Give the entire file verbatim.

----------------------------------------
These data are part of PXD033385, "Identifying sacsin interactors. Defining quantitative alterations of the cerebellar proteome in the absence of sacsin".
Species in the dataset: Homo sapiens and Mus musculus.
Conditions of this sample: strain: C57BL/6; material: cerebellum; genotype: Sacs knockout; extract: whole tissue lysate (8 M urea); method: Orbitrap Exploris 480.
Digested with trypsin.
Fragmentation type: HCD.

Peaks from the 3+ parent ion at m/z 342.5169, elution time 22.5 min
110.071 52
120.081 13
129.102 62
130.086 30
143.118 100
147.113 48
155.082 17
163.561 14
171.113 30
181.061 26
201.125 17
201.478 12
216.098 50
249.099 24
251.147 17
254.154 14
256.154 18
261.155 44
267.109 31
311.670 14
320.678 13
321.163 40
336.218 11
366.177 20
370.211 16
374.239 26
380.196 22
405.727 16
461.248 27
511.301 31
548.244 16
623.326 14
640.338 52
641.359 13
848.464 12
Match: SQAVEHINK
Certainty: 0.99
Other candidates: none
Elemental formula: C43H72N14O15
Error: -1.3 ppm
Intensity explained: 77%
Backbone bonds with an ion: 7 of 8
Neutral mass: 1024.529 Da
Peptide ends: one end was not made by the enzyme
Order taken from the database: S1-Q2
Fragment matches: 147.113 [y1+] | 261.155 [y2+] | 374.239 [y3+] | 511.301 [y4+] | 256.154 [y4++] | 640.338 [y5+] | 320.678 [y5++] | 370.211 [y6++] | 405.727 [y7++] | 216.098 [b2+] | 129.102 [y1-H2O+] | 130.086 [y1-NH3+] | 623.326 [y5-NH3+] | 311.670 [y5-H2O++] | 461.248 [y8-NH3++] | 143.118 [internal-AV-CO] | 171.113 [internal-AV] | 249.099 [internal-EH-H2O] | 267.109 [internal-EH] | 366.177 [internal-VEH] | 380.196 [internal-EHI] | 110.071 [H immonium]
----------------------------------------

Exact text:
These data are part of PXD033385, "Identifying sacsin interactors. Defining quantitative alterations of the cerebellar proteome in the absence of sacsin".
Species in the dataset: Homo sapiens and Mus musculus.
Conditions of this sample: strain: C57BL/6; material: cerebellum; genotype: Sacs knockout; extract: whole tissue lysate (8 M urea); method: Orbitrap Exploris 480.
Digested with trypsin.
Fragmentation type: HCD.

Peaks from the 3+ parent ion at m/z 342.5169, elution time 22.5 min
110.071 52
120.081 13
129.102 62
130.086 30
143.118 100
147.113 48
155.082 17
163.561 14
171.113 30
181.061 26
201.125 17
201.478 12
216.098 50
249.099 24
251.147 17
254.154 14
256.154 18
261.155 44
267.109 31
311.670 14
320.678 13
321.163 40
336.218 11
366.177 20
370.211 16
374.239 26
380.196 22
405.727 16
461.248 27
511.301 31
548.244 16
623.326 14
640.338 52
641.359 13
848.464 12
Match: SQAVEHINK
Certainty: 0.99
Other candidates: none
Elemental formula: C43H72N14O15
Error: -1.3 ppm
Intensity explained: 77%
Backbone bonds with an ion: 7 of 8
Neutral mass: 1024.529 Da
Peptide ends: one end was not made by the enzyme
Order taken from the database: S1-Q2
Fragment matches: 147.113 [y1+] | 261.155 [y2+] | 374.239 [y3+] | 511.301 [y4+] | 256.154 [y4++] | 640.338 [y5+] | 320.678 [y5++] | 370.211 [y6++] | 405.727 [y7++] | 216.098 [b2+] | 129.102 [y1-H2O+] | 130.086 [y1-NH3+] | 623.326 [y5-NH3+] | 311.670 [y5-H2O++] | 461.248 [y8-NH3++] | 143.118 [internal-AV-CO] | 171.113 [internal-AV] | 249.099 [internal-EH-H2O] | 267.109 [internal-EH] | 366.177 [internal-VEH] | 380.196 [internal-EHI] | 110.071 [H immonium]